To truly come alive sometimes means to immerse yourself in natature and find yourself sitting on a rock after scrambling up and down a steep bank trying to find a trail and realize how fragile life can be, one slip and it could be all over. It’s mixed emotions of fear and a brain that seems to only think in ‘what if’s and how will I ever…’ The purity of all this is, that all else becomes irrelevant, your Iphone, your new car, the house you are living in and all other life comforts. And once you sit down on this rock with your head in your hands and breathe, a deep breath you will move forward again, the only thing that counts is staying alive.
This almost sounds like a repeat story of 7 years ago when I got lost in the Hollyford Valley, looking back at it, I was lucky to get lost 7 years ago. If I had made it to the Pyke valley under the extreme weather conditions 7 years ago I would not want to think of the trouble I would have gotten myself into, so lucky in being unlucky.
The Hollyford is a challenging walk. The first bit to lake Alabaster hut is the easy bit, but once you get onto the trail it becomes pretty slippery, the trail has been blasted out the mountain and it mainly rocks and big boulders. It’s a south facing trail with little to no sunshine and all the rain means the rocks are very slippery, which makes every step a guess if your boot will cling to the rock, or slip right or left.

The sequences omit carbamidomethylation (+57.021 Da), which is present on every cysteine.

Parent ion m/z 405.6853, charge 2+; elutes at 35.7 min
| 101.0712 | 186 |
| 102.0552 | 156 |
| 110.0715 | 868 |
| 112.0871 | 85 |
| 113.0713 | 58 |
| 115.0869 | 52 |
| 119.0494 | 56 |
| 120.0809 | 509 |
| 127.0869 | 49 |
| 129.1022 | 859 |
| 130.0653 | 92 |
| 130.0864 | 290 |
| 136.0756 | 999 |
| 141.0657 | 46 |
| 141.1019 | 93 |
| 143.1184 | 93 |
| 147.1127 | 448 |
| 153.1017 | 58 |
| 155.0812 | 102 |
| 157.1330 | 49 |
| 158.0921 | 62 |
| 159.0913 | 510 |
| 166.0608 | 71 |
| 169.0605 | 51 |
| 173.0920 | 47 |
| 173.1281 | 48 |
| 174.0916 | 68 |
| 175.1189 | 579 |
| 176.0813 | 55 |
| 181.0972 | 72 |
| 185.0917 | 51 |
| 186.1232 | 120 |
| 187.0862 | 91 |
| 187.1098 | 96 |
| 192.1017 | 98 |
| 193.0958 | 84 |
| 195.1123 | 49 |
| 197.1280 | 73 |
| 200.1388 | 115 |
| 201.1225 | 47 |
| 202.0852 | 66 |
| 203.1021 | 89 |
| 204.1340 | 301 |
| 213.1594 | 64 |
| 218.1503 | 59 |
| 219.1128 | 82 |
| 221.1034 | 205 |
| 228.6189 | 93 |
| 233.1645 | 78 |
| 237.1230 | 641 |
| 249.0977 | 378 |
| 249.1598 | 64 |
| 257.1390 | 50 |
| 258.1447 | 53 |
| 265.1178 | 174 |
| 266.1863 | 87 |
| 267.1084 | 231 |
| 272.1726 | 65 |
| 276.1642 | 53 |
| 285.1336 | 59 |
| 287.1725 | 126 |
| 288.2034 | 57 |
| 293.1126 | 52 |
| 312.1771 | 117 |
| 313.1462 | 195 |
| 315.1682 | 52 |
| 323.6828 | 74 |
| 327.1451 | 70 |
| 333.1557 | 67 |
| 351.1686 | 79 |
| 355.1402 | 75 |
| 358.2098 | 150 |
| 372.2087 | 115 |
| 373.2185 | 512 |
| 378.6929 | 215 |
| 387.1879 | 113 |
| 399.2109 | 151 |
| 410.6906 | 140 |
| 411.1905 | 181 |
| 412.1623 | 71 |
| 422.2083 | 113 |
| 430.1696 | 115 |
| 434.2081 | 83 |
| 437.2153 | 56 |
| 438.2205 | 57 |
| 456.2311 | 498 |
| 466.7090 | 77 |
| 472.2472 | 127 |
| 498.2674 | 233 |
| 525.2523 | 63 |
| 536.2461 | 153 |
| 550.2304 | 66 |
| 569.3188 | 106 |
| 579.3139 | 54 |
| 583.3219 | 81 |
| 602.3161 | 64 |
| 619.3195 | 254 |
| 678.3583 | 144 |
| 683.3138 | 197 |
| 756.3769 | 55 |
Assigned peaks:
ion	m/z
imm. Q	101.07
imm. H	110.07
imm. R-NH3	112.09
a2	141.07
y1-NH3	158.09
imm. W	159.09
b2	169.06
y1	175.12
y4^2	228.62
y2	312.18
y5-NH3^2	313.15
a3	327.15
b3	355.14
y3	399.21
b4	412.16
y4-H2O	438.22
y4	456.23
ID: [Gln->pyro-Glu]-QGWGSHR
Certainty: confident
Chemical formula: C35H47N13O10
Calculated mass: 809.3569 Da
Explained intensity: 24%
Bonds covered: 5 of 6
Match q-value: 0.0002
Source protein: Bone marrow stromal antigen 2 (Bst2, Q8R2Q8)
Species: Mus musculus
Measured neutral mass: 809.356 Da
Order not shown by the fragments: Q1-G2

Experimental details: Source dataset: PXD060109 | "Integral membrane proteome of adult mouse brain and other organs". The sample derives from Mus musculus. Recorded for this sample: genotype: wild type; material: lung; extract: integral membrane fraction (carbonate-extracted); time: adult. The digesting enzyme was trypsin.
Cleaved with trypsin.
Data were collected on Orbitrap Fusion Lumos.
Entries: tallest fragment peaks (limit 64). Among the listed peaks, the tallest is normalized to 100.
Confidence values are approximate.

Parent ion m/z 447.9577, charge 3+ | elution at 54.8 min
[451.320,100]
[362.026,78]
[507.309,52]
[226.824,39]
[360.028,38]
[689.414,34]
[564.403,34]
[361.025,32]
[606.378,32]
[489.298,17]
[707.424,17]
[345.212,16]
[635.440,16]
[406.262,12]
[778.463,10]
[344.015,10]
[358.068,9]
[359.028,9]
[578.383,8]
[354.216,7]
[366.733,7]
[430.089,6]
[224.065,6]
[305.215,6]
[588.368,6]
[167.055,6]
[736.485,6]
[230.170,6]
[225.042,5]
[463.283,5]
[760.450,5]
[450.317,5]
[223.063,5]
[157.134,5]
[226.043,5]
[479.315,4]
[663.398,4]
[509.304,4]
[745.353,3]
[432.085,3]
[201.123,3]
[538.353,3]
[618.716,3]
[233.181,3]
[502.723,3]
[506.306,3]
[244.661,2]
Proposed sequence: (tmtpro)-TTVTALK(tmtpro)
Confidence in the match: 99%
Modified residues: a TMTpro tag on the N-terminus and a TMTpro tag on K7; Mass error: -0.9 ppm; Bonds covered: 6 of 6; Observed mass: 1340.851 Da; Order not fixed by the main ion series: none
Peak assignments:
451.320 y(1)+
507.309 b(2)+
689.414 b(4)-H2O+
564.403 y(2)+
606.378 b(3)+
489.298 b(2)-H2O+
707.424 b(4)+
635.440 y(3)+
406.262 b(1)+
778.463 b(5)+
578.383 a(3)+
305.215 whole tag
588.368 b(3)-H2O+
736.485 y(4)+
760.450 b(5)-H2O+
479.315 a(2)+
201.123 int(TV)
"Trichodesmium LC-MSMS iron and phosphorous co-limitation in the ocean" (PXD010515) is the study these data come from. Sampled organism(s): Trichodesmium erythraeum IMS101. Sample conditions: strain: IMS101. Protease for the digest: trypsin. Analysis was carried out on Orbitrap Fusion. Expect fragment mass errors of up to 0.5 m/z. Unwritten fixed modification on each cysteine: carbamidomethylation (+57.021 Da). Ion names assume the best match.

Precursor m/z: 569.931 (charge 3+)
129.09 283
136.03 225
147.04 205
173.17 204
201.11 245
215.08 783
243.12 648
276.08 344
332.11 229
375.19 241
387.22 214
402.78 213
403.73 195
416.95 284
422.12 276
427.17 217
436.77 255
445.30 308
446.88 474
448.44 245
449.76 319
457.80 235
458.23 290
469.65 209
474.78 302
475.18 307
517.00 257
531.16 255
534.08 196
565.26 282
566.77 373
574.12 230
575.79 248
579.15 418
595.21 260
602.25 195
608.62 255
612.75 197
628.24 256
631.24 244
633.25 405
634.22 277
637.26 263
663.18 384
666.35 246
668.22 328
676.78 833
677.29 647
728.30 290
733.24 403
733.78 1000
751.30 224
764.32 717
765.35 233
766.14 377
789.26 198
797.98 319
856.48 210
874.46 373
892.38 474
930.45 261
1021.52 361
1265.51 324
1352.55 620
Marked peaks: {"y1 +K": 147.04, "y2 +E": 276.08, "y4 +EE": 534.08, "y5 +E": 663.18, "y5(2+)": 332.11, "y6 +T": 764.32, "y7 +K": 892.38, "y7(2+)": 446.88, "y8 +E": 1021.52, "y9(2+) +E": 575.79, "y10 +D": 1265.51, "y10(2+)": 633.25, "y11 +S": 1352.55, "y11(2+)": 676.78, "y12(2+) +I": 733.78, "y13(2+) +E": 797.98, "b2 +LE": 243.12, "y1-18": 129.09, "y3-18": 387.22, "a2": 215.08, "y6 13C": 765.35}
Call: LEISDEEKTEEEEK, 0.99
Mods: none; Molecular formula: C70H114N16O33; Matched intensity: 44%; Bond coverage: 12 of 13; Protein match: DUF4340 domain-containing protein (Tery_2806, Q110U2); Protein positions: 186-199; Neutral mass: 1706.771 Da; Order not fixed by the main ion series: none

If you’re a fit walker your first stop would be Lake McKerrow hut, which sits on a nice little island and the bottom of lake Mckerrow, there is a fire place in the hut and with all the drift wood on the beach it is not hard to find fuel for a cosy evening. The next day depending on your fitness level you can either go to the Demon Hut, or the next one, Hokiro Hut, which took me 6 hours to get to, but I’m a fast walker.
There was so much rain that night that I was not even sure if I could make it to Martins bay the next day, lucky the rain stopped in the morning so the water in some of the creeks had dropped a fair bit and on the big streams there are some long wire bridges. There is something very exhilarating about walking waste deep through rivers and knowing there will be a hut with a fire place at the end to warm you up and dry your socks. It warms up your heart.
The walk to Martins bay did not take very long, once you are out of the bush line you will follow the beach and the grass fields, you can smell the ocean. Martins bay is where you will get to see seals and if you are lucky penguins. It’s a great hut and its very easy to spend a few days here, but if you plan to walk back but don’t want to walk the trail again, you can go to the Martins bay lodge and book a jet boat back, which will get you to back to the nice part of the trail past McKerrow hut.
Now from here the wilderness really starts, it takes a day to walk to Big Bay and if you plan to go to big bay, I would say, don’t follow the markers that say big bay, but make your way to the northern beach at the seal colony and walk on the beach the whole way. There will be lots of seals for about 1km of your walk, so take it slow if you don’t want to die of sudden heart attack when one of those big bulls roars at you from behind a rock, or die by bad breath, their breath smells like a can of sardines fermented for a month. A tip if you like mussels, once you get to the actual main beach, big bay, the 3rd last big rock in the water is covered with massive green mussels if the tide is out and there are some pots in the hut big enough to cook them in. Yummy!!